The dramatic breaking of water that we see in movies does not always happen. So is the fairly poised new mom who after a few pushes and screaming gets a naked crying baby plopped on her. Birthing seems like a breeze. Although that’s undoubtedly downplayed and is not the expectation, the birthing process is way more complicated. No amount of research and classes could have prepared me for what actually happens in those delivery rooms. I would not dare go into details. Just that like the actual delivery which was messy, raw and intense, so were my emotions throughout that seemingly endless experience. Suffice to say I absolutely forgot the ‘inhale, exhale’ process but managed to unleash the monster inside me who was ready to breathe fire on anyone I fancied every time those horrendous contractions came.

We women are very lucky these days as we are spoiled with all sorts of medications to make the birthing journey with the least amount of pain possible. And despite being initially heroic thinking I could just do with the laughing gas, I ended up abusing the drugs. Those moments, I became an addict. All my resolutions were thrown out the window as all I could think with sobriety was “Give me mooooore!” Which makes me wonder how in the world did my grandmother deliver those babies, all ten of them, without even a single drop of morphine to dull the pain away. That woman is unbelievable!

Don’t even get me started on what happens after birth. Your body becomes delicately foreign to your own self after. No one really tells you about more swelling,the seemingly nonstop bleeding from your lady parts, cracked nipples, hemorrhoids, incontinence, immobility, more constipation. Plus, you still look very pregnant. On top of these, you have to deal with baby blues or worse, postpartum depression.

Postpartum depression is real. Though you are over the moon with the blessing you’ve been praying for a long time, sometimes you just don’t have control over the surge of loneliness or just an overall feeling of helplessness that comes over you. But you can’t complain. You’re just driven by this unconditional love for someone. Immeasurable love that nothing’s more important than his well-being. But I cannot emphasize enough that PPD is real and this should be recognized and talked about more often for awareness, enlightenment, and support when it is due.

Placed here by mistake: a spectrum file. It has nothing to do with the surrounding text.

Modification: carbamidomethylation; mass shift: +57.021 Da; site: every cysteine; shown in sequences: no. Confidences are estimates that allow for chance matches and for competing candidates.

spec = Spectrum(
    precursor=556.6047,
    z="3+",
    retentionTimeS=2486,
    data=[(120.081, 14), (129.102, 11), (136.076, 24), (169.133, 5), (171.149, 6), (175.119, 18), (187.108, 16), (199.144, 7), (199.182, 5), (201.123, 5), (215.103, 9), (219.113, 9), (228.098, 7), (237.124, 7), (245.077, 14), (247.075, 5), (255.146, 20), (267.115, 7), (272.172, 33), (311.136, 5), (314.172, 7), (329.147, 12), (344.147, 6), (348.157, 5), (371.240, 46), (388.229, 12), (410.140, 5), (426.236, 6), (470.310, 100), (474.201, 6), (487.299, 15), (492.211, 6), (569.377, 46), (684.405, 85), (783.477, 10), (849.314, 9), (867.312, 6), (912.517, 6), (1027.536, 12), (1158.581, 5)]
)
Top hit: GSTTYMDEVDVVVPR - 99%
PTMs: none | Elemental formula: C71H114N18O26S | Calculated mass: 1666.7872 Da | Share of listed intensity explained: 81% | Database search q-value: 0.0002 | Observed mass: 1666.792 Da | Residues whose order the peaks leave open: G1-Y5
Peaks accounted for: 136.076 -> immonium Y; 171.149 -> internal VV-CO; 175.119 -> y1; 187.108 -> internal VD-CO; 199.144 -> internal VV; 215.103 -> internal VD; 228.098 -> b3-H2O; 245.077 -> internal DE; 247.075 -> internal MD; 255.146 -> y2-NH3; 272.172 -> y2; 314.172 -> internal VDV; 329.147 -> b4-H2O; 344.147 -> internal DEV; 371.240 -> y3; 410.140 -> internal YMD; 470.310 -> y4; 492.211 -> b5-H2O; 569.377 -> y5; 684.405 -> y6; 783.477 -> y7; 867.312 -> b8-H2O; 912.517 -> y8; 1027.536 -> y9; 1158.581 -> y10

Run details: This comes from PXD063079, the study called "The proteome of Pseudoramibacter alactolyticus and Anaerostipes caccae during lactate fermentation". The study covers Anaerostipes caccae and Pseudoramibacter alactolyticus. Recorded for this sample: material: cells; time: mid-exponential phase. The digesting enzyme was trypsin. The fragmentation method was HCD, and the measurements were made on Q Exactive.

Your body is different from that of another woman. I was so worried when my pospartum healing did not go as fast as I thought it would, especially when you see others making it look like their delivery was a walk down the park. I had feelings of guilt and inadequacy as I felt like I should be doing more for my little one but my aches and pains hindered me from doing so. I had to be reminded constantly not to be so hard on myself.

You’d think you’ll have plenty of time to do things and tick off a couple of tasks or goals that are overdue as a sleeping baby can afford you all the time you need. But very soon you’ll realize that getting the opportunity to take a five-minute shower is a luxury itself. On that note, I have to remind myself daily that sleep is more important than a clean house.

Giving birth is transformative. It changes you from a woman to a mother. It profoundly affects how you feel about your body–whether the experience was empowering or disabling. It either makes you feel like you can conquer the world or you feel downright inadequate.

Those are but a few of the personal realizations that I’ve discovered whilst cruising the calm and turbulence of a first time mom. Now I have found a more enlightened respect and awe for mothers. From being pregnant to giving birth to taking care of a new human being involves herculean efforts that women amazingly accomplish with little to no sleep at all.

Motherhood entails a lot of responsibility and utmost commitment but never should we be pressured by anything or anyone. What works for others may not be what’s best for you. Be reminded that you are doing great mama! You do you!

And although being a mom comes with a tremendous amount of work, it is truly a gift and a privilege. Everything about it should be embraced. Yes, flabs and stretch marks included.

I have a million things I need to learn for someone so new at this. Not everything has been pleasant as I realized when I crossed those bridges but if blessed with another opportunity to have another go through the whole shebang with the promise of another precious being, or two, oh yes I’ll do it again. In a heartbeat. Well maybe not the ten babies like Super Granny had, that’s pushing it.